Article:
Pala Pothupitiye of Sri Lanka exhibited the above; images of the Sri Lankan experience

Pala Pothupitiye of Sri Lanka exhibited the above; images of the Sri Lankan experience

Maimoona Hussain of Maldives has placed two photographic expressions of two pieces of sculpture that express the lifelong mental torture that happens to a victim of child abuse. Hussain’s work is a digitally documented sculpture. One we thought had immense value, given the fact that she is speaking as a woman in Maldivian society, about the violence faced by women and the silence habitually imposed on them.

Some of the works are drawn from intimate and personal memories and experiences, while some memories are individual, but the creative comments have a collective impact. For example, there was one work by the Nepal-based performance artist who also works on art. His name is Sunil Sigdel. According to his own statement on Blue Slavery in Golden Construction, “It is an offering to those workers, who are labouring at the construction of the magnificent infrastructure and stadium for the upcoming 2022 World Cup. Recently, I did a performance on the subject in Moesgaard Museum, Denmark. I wore a labourer’s used, blue uniform and hooked a gold painted iron hammer (symbol of the World Cup Gold) that weighed six kgs on the back of my uniform. My body was bent backward and I was in physical pain.”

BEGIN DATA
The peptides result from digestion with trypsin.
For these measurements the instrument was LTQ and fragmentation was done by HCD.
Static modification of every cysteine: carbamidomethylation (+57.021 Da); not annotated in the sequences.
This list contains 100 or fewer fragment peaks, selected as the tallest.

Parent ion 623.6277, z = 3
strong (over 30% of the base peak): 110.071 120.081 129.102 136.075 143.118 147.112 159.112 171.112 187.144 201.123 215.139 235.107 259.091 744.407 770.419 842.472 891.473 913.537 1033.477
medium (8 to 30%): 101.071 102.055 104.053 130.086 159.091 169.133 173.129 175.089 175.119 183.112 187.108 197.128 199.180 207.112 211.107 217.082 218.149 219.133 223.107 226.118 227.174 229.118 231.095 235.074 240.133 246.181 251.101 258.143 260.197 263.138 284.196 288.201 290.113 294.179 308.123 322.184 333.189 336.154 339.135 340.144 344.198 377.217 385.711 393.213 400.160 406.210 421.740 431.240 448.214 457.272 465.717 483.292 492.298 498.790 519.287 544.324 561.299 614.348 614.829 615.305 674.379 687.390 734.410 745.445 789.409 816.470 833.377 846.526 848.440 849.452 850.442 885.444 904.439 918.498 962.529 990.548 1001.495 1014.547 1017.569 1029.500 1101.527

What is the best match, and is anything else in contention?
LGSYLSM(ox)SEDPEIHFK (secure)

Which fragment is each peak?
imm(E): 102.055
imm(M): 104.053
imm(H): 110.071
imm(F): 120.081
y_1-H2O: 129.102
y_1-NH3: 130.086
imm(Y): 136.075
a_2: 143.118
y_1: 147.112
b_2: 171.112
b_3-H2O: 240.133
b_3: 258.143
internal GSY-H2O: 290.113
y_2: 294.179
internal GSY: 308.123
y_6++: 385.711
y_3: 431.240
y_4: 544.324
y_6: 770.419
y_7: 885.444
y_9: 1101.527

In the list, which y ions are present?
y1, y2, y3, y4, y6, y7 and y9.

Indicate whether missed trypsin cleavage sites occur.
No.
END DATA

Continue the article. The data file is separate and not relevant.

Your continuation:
The eleven men dressed in blue workman’s overalls, without heads, bent differently across the canvas, with their backs stapled with golden pins stand out as a scathing indictment on the 2022 World Cup. It is a collage that “represents the workers as a football team that has lost the World Cup even before it has started off in Qatar.” It is a diptych. The entire work is adapted from the artiste’s personal performance and the missing heads reflect how the brains of the workers are chewed away, turning them not only into slaves but to human machines doctored to do as told. A beautiful exhibition the curators and the artists wish to take on a tour across the South Asian cities and countries.


Shoma A. Chatterji

Shoma A. Chatterji is a freelance journalist, film scholar and author. She has authored 17 published titles and won the National Award for Best Writing on Cinema, twice. She won the UNFPA-Laadli Media Award, 2010 for ‘commitment to addressing and analysing gender issues’ among many awards.